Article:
Army Spying Campaign Leads to Anti-War Activists Being Labeled ‘Domestic Terrorists’

Tuesday, July 9, 2013
By Paul Martin


Against the backdrop of growing concerns about domestic spying, new information has emerged about law enforcement agencies’ surveillance of antiwar activists in Washington State. Following the revelation that the activists, who are plaintiffs in a federal lawsuit brought by attorneys with the National Lawyers Guild, were listed in a national domestic terrorism database as the result of a spying campaign by the U.S. army, the director of a Washington State “fusion center” was named as an additional defendant in the lawsuit last week.

Larry Hildes is the lead attorney for six plaintiffs in the lawsuit, which seeks to sue the military for spying on activist groups dating back to 2006. The six plaintiffs were members of the Olympia-based Port Militarization Resistance (PMR) group. Though the lawsuit was first filed in 2009, there are are several key pieces of new information that have prompted an amended complaint, Hildes tells In These Times.

The first concerns the role of John J. Towery, the undercover army agent who went by the alias John Jacob and is one of the original defendants in the lawsuit, along with his former supervisor at Joint Base Lewis-McChord in Washington State and several police officials. Towery, who was first outed in 2009, admitted on June 24 that he had “eavesdropped on a confidential, privileged attorney-client email listserve,” explains Hildes. The amended complaint alleges that Towery’s activities constituted a violation of “the First, Fourth, Fifth and Fourteenth Amendment[s].”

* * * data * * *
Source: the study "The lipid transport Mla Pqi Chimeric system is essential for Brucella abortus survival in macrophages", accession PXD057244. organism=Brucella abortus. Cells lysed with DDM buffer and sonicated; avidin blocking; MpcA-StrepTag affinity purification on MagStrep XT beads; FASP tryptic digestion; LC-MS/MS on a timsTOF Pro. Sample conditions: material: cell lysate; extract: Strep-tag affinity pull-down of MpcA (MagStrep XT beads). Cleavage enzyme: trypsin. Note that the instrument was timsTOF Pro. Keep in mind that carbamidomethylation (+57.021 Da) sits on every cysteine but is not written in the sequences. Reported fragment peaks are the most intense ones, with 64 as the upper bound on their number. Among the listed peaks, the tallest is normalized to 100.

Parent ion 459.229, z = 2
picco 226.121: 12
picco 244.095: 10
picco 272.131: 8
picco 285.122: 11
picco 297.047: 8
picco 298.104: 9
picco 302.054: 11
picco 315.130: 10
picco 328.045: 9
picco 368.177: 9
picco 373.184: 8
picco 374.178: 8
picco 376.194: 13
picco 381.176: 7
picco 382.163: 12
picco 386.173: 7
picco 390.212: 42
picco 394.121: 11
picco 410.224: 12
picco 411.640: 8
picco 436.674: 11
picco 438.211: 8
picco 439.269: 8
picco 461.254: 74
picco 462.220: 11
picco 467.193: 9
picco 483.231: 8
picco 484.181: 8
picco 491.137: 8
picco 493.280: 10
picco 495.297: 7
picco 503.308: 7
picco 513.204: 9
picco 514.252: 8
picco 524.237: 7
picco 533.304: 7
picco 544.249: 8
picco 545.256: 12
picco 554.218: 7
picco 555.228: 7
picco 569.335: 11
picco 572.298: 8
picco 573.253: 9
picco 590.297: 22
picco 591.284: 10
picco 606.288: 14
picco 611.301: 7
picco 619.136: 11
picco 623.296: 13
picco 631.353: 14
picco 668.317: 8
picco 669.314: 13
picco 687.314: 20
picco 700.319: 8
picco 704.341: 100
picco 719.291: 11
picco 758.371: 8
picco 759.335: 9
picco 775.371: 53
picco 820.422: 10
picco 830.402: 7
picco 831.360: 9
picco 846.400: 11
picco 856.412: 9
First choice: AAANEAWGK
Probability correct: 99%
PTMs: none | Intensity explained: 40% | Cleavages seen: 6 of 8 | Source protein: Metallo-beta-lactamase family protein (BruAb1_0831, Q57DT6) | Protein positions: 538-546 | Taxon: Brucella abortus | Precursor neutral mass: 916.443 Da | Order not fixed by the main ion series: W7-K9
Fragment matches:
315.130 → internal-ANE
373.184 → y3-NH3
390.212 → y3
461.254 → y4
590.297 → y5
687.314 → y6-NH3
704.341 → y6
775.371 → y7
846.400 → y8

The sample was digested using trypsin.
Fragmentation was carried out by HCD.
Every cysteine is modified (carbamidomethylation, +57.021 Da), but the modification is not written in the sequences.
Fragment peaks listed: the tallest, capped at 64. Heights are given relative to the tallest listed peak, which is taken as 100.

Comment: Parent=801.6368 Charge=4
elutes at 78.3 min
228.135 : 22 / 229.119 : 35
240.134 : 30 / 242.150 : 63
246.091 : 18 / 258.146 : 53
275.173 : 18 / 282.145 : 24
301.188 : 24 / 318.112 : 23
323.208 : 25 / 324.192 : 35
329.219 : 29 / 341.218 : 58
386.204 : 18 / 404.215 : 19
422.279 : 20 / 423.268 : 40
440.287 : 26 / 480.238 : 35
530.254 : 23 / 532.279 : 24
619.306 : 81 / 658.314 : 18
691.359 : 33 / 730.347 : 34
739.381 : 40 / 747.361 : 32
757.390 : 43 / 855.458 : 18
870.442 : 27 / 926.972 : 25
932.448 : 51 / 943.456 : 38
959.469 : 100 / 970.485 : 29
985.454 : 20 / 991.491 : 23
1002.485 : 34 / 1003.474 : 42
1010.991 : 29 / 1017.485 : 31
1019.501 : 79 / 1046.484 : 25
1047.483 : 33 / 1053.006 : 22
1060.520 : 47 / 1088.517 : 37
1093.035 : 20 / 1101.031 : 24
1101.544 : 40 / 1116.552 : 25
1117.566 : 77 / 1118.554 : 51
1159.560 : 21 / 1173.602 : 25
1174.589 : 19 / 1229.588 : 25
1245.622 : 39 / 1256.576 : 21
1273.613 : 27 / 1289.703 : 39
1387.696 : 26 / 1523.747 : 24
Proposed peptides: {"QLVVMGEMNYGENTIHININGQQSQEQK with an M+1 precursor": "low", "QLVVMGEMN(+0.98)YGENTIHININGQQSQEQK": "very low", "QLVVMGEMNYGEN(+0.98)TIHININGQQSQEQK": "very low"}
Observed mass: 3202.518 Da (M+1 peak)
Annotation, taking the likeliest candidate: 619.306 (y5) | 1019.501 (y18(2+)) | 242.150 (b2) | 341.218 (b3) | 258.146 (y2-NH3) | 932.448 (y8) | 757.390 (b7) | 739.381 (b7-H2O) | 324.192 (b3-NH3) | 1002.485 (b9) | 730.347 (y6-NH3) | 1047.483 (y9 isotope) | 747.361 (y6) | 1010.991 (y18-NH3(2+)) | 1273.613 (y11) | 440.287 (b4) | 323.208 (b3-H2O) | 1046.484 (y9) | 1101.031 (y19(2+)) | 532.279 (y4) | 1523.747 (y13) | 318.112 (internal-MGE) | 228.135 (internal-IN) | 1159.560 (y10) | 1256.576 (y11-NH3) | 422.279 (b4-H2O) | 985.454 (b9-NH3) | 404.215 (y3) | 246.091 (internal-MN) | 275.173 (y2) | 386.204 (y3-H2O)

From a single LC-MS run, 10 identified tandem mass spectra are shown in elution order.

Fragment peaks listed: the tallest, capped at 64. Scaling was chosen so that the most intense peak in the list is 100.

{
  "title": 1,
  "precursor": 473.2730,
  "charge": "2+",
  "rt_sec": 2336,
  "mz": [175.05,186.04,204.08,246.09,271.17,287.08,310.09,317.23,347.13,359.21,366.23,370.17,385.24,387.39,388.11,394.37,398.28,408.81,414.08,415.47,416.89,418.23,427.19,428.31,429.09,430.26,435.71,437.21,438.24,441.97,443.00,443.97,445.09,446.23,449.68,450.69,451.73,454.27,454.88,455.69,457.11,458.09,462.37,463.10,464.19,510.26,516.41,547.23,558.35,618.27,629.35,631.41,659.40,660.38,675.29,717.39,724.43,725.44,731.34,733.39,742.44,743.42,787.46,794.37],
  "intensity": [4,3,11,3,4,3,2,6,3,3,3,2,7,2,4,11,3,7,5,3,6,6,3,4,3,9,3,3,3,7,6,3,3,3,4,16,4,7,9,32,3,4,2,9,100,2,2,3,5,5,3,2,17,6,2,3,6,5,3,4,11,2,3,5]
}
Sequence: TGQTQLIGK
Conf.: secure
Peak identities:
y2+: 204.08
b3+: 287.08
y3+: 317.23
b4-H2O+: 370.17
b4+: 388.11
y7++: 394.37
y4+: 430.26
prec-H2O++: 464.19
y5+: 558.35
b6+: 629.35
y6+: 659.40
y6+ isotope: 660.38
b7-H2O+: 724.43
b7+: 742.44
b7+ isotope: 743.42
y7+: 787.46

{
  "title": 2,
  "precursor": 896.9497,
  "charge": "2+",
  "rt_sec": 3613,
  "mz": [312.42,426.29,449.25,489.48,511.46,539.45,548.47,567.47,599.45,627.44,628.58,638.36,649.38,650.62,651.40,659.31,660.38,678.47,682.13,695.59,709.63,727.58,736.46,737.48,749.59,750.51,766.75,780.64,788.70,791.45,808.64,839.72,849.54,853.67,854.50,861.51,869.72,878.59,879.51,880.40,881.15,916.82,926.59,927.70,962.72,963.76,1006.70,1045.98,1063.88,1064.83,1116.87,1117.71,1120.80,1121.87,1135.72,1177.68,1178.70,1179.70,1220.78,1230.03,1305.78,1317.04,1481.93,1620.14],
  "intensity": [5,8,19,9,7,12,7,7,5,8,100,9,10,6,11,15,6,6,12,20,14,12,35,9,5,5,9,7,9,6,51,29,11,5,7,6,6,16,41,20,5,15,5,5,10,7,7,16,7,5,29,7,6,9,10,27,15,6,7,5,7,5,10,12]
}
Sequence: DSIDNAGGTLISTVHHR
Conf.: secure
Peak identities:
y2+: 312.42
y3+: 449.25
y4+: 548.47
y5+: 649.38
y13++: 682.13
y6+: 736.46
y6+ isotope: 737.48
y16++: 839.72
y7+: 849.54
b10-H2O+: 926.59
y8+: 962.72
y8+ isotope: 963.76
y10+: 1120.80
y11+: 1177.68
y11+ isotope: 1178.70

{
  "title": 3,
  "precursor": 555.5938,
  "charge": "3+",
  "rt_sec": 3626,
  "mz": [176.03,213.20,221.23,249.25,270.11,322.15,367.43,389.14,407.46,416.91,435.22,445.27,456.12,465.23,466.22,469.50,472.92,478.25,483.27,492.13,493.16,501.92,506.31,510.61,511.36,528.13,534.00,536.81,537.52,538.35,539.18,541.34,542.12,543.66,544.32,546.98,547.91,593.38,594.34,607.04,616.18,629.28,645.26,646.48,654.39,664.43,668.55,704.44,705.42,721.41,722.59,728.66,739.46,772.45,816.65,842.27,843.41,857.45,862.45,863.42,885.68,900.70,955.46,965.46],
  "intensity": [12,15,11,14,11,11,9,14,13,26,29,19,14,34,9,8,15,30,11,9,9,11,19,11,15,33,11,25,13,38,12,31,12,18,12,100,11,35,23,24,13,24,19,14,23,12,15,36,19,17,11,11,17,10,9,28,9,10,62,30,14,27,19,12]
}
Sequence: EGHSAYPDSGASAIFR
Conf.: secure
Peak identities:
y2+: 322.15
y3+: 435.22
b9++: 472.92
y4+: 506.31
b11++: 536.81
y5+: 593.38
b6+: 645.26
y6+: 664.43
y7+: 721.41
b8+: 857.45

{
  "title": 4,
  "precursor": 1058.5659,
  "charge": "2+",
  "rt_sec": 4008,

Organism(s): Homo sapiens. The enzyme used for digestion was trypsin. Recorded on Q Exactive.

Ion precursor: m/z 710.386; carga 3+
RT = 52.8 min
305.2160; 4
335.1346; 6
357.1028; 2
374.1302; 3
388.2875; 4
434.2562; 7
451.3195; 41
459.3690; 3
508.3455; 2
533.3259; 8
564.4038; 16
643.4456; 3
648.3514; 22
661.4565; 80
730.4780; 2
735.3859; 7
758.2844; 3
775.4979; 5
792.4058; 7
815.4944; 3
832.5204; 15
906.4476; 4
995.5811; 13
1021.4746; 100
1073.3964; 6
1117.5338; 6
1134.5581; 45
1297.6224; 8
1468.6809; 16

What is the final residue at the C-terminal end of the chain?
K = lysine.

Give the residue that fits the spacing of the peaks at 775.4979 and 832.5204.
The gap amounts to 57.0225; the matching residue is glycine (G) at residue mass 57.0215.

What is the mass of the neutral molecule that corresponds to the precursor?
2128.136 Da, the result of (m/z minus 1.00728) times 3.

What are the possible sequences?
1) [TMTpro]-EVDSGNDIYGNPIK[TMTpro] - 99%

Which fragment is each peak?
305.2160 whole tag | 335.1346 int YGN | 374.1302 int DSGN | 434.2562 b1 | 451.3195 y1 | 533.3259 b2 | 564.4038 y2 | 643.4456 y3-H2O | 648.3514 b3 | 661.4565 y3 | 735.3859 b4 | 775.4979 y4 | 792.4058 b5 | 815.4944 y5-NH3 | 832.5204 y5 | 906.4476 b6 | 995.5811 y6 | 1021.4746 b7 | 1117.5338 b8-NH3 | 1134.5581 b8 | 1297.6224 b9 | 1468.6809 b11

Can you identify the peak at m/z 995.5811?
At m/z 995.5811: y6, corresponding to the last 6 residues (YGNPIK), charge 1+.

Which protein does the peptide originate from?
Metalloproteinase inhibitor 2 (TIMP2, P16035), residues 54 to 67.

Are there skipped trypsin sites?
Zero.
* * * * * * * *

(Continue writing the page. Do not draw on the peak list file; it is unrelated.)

Another startling discovery is the scope of the groups involved in the infiltration. Towery shared the information he gathered with the Washington State Fusion Center (WSFC). Fusion centers are a product of Bush-era domestic intelligence policy and have the ostensible purpose of improving sharing of anti-terrorism intelligence between different law enforcement agencies. But civil liberties groups such as Electronic Privacy Information Center (EPIC) have suggested that the centers have repeatedly breached privacy law in their intelligence-gathering efforts. A 2012 Senate Subcommittee report was broadly dismissive of their activities, claiming that intelligence they produced was rarely useful. The report also suggested that some of the fusion centers’ activities “potentially violated […] guidelines meant to protect Americans’ civil liberties”, according to EPIC.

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